Sunday, October 08, 2006

From the comfort of a Whangamata mansion...

I was going to post up about the election overspend and all that entails. Brady (Auditor General and Controller is due to present his report to Parliament on Tuesday and the commentary is thick and fast.

There are, as it happens similar and equally as sinful events which I have not touched upon.

Rather than rehash the whole sorry story start to finish, here is Rosemary McLeod's commentary. Very very well done Rosemary...

The orgasm, the whole world knows, is an elusive creature.

A friend once glimpsed one in her kitchen, but it bolted behind the fridge, leaving nothing behind but a couple of tail feathers. She says that what little she saw was scary, and she wouldn't advise anyone else to approach one. She said it had a mad look in its glittering eye, and fangs.

Well, we always assumed they were orgasm tail feathers. That's why she put them in a jam jar, and screwed the lid on tight. But now an Auckland University academic has raised the troubling issue of whether she glimpsed the genuine article, or a phony. It turns out that there are fake orgasms on the loose in this country. The implications are distressing.

Annamarie Jagose, an associate professor of media studies, and an acclaimed fiction writer, has been granted $50,000 to help her investigate the fake orgasm situation. That sum comes on top of $465,000 she's been allocated, with two colleagues, to inquire into the cultural history of sex. Only half the $50,000 will go directly to the crucial fake orgasm work, which is not nearly enough. The rest will be allocated to "Twentieth Century Orgasm", a more general topic with less specific application.

Orgasm study is obviously vital, fake or otherwise, and surely the job's too big for one little Auckland woman specializing in gay topics. It will take teams of them, toiling around the clock in attic bedrooms and science labs, to carry out the experiments needed, and we should not fund such labours half-heartedly. We should dig deep, surely, and fling her another half mill to be going on with.

Be prepared for the outcome of Jagose's research to be devastating. It could rock the country to its foundations. Many of us could have been deceived for years, a cruelly undermining thought, and we need to know one way or another now that she's flagged it as a real possibility.

Think of the questions the work raises. How do any of us really know whether we've encountered a real orgasm, or a fake one? What exactly is a fake orgasm, how do you describe it, precisely, and how can you be certain of that description? They say the earth moves, but this is a land of earthquakes.

Nobody can afford to be smug, now that she's identified the problem, of their precise orgasm status. You could have chased after a fake in all honesty, and never known. You could have cornered several of them and been taken in by appearances. The shadow of doubt hangs over the whole upsetting business until the results come in.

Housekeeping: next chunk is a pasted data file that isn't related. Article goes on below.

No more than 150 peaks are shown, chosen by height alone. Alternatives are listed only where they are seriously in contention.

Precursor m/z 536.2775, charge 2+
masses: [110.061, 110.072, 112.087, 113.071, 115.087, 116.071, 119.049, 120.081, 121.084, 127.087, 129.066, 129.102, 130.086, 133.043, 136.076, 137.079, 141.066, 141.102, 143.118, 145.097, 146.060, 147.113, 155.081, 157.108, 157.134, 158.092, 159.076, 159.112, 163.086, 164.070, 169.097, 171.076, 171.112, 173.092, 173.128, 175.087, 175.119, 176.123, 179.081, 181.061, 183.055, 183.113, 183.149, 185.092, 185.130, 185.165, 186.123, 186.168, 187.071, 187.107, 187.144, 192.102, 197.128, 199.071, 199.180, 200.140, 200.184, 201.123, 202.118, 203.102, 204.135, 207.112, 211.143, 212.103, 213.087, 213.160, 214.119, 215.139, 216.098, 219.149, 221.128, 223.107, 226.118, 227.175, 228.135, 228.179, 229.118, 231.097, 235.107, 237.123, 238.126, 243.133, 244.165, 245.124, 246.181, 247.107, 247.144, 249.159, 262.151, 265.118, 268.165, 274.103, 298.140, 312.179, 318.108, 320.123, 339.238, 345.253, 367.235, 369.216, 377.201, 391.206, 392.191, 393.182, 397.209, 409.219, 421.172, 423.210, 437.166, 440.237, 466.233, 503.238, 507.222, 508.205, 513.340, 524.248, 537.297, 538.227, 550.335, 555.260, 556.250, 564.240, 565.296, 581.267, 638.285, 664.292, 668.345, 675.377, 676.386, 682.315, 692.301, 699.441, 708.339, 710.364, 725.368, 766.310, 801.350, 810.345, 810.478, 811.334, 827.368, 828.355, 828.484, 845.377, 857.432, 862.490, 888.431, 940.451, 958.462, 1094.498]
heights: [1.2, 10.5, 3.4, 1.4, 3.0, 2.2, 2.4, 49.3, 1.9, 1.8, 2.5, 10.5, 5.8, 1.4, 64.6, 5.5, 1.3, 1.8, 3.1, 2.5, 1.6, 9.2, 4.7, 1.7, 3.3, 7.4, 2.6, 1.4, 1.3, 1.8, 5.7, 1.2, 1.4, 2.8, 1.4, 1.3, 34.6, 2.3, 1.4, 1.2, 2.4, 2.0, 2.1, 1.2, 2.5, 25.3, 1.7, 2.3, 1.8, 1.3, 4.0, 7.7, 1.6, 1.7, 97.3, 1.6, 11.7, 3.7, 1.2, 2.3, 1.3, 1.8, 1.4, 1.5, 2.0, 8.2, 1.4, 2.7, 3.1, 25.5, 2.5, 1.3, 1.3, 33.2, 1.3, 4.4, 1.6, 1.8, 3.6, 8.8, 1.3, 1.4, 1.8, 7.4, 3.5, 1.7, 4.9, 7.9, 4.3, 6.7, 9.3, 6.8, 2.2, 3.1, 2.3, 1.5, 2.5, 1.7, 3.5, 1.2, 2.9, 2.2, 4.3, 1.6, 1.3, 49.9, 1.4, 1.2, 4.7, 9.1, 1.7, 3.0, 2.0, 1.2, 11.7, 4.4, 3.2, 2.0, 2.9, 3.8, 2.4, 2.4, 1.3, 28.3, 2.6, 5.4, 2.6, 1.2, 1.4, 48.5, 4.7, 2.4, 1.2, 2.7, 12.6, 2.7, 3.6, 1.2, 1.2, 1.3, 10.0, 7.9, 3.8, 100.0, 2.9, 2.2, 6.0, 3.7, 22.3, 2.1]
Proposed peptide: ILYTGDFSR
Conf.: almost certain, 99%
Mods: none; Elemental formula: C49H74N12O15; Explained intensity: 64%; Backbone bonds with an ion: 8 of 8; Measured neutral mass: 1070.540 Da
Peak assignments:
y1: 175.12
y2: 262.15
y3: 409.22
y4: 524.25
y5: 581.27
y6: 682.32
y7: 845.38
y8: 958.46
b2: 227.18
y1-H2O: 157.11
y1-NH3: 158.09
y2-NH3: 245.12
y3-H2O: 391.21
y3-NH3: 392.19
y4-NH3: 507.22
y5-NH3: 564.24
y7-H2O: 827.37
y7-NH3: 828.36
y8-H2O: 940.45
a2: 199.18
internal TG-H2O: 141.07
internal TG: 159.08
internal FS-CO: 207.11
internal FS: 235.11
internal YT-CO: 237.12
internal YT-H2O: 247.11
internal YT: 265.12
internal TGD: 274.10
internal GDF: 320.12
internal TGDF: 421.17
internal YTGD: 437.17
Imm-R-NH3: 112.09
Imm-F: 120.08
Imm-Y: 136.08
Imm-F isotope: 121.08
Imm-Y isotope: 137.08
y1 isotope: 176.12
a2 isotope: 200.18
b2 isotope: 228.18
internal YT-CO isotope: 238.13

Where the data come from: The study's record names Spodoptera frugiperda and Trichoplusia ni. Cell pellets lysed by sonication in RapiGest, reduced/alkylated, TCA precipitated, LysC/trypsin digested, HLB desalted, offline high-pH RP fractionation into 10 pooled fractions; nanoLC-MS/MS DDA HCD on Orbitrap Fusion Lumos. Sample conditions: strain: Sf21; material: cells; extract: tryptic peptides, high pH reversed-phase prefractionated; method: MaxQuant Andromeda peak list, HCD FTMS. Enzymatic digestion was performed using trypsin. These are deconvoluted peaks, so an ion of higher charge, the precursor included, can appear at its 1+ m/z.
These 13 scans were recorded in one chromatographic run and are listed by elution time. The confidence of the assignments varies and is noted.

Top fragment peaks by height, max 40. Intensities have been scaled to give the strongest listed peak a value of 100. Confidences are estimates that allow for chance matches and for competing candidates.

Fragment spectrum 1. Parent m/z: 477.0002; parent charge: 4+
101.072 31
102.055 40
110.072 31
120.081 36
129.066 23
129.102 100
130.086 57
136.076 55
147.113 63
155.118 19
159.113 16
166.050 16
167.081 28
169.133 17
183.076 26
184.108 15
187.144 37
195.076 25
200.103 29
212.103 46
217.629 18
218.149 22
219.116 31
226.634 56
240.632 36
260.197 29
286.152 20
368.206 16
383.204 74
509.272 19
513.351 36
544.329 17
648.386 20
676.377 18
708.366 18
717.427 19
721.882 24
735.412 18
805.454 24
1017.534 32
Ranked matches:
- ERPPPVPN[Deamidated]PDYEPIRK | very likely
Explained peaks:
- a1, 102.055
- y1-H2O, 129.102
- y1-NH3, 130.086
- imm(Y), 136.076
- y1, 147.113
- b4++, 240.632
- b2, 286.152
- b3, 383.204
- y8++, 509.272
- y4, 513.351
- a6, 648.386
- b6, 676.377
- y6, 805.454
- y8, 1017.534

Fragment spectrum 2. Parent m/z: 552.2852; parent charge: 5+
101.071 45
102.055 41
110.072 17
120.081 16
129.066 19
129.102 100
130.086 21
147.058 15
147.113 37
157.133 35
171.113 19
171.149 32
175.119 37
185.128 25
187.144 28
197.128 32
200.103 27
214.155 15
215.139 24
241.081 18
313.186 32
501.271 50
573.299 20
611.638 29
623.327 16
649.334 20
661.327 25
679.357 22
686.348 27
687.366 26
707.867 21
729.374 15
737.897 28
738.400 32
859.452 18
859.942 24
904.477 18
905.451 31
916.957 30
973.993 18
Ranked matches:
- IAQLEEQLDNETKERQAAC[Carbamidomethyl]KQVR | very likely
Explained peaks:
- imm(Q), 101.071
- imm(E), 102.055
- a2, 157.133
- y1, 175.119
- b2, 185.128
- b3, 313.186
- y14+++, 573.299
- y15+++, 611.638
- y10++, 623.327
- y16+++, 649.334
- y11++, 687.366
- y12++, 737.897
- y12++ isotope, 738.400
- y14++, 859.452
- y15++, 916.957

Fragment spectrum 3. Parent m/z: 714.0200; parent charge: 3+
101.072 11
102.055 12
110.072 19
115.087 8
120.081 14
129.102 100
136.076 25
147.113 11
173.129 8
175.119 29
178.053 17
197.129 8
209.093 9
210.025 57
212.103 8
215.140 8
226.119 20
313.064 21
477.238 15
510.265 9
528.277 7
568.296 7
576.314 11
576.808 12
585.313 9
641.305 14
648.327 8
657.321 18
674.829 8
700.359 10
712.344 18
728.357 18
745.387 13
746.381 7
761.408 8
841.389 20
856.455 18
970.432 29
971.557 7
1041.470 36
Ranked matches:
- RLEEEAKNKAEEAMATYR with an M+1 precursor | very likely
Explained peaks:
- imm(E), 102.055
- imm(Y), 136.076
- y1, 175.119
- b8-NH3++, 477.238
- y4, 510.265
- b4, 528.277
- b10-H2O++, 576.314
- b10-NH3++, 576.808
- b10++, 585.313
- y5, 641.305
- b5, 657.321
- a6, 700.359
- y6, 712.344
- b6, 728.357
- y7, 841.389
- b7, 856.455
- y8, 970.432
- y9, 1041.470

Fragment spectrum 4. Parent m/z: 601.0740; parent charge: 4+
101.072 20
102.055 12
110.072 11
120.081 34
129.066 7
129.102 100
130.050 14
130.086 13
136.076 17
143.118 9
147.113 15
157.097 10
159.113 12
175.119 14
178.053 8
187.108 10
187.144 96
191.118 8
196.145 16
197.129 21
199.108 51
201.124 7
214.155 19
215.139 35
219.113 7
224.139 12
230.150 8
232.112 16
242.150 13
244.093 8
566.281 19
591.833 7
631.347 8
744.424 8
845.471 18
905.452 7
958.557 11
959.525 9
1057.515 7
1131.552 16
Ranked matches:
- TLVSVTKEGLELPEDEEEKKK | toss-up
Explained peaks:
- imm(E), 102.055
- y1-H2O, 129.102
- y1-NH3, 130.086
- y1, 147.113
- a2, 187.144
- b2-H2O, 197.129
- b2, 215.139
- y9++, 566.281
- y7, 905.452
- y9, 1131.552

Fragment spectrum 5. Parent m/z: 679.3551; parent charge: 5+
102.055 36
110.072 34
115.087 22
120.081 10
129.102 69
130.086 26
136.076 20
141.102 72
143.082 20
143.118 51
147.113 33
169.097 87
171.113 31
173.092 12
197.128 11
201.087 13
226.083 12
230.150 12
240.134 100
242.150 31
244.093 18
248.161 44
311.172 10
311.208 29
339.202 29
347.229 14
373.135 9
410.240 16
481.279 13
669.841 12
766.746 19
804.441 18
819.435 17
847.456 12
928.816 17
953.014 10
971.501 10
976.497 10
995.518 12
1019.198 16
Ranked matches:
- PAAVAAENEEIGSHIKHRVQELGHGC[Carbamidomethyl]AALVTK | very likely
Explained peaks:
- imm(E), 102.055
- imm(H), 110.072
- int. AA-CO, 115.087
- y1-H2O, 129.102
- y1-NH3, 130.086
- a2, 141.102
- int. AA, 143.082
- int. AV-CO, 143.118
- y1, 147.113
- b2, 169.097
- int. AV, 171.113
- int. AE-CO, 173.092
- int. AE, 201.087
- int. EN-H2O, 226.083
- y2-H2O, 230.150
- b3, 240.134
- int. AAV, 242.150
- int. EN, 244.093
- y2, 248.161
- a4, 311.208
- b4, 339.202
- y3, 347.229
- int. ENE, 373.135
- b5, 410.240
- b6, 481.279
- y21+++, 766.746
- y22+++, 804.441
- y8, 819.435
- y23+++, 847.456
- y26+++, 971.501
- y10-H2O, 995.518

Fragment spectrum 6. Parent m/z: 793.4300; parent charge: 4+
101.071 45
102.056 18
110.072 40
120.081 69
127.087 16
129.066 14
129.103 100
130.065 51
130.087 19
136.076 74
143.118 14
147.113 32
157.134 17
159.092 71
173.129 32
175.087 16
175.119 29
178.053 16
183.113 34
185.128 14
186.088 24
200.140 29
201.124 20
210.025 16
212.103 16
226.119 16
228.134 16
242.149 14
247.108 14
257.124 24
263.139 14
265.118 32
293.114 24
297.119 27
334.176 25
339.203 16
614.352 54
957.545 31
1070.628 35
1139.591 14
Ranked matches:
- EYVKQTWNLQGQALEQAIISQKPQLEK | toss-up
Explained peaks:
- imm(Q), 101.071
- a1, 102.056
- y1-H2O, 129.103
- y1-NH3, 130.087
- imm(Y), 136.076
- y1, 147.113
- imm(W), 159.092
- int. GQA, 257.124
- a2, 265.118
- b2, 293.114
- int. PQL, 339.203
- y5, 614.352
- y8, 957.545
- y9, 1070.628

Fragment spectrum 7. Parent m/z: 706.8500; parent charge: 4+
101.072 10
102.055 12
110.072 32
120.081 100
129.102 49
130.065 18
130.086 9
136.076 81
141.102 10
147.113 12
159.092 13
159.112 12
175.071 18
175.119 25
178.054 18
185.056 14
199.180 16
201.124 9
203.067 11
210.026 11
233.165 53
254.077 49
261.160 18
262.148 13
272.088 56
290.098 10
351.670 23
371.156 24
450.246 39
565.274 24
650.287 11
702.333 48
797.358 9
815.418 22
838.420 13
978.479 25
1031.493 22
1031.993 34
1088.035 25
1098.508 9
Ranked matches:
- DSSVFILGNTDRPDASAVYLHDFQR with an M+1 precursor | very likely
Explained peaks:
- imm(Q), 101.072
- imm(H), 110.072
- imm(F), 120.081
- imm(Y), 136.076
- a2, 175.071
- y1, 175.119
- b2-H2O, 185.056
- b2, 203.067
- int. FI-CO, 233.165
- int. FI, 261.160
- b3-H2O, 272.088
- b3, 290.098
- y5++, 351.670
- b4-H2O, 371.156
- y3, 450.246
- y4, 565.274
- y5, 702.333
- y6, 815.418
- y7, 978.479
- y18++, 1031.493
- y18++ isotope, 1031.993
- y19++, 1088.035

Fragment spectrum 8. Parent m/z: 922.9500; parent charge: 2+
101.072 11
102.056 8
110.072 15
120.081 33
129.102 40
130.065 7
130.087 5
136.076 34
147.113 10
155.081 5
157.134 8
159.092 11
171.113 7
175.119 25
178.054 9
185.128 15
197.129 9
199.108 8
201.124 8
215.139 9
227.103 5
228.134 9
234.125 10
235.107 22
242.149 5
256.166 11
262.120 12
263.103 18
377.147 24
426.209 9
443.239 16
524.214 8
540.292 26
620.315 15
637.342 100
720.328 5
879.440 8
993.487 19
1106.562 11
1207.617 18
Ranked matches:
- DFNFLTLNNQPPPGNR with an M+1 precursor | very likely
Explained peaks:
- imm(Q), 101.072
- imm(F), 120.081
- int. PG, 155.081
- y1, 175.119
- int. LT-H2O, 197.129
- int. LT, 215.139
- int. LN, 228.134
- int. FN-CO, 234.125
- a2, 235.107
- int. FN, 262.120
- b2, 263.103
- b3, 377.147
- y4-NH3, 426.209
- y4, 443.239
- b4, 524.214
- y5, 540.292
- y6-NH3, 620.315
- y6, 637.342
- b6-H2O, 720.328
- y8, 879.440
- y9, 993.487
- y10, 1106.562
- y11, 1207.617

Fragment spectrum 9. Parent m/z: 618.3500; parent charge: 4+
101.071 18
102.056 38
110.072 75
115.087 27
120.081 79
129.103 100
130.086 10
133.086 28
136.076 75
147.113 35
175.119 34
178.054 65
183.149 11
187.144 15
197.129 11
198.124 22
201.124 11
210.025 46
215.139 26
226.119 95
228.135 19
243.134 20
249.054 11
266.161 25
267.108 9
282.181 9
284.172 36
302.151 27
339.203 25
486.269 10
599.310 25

Maybe it's like passive smoking: you could be suffering from the effects of the experience without having experienced it. It could be like headaches: if you were born with a headache, you'd never know if you really had one because you'd never not had one, if you see what I mean.

But why should research stop at the elusive shoreline of the 20th century orgasm, and fakery of that kind? Work is crying out to be done on phony intellectuals, who dominate so many universities and dinner parties. How can you confidently tell a phony intellectual from a real one? Are black berets, as I have always believed, invariably evidence of the bogus? Do the French still have a stranglehold here? Are Jean-Paul Gaultier wire spectacle frames a clue? Does speaking French still count? And is reading French post-modernist philosophers still compulsory?

Jagose's work seems to connect neatly with that of Michel Foucault, who died of Aids-related illness while writing a history of sexuality. Maybe there are post-modern fake orgasms. Maybe they are a cultural construct. They are quite possibly a health hazard. Thank goodness someone disinterested is prepared to sacrifice years of their life to this basically mundane, but worthwhile and necessary topic, and that someone could actually read Foucault without falling asleep.

Dr Jacose is not the only creative writer in the country whose intellect is currently publicly drawn to matters of a sexual nature. Last week Wi Huata, husband of Donna Awatere Huata, revealed an unsuspected talent - and hinted at an unsuspected asset - in verse he dictated outside a courtroom after appealing a fraud conviction.

"Does my sexiness upset you? Does it come as a surprise?

Because I dance like I've got diamonds at the meeting of my thighs" he asked, in two of his more poignant lines.

I don't have an answer to those questions. The thought of all that sparkle has quite distracted me. But I feel I know just the person to undertake the necessary field work.

Quite apart from the direction of Jagose's "research", one really has to wonder at the workings of research funding or the parallel of the funding of art work when grants like this are made.

Or perhaps not!!

Perhaps the much criticised "art work" that was submitted to a European Biennalle was far closer to great art than the critics imagined.

Who were the braying donkeys in the old outhouse? Perhaps Jagose might come up with a similar "great truth".

Perhaps a conclusion that "science research grant allocation in New Zealand is nothing more than a full monty glorious fake dildo up.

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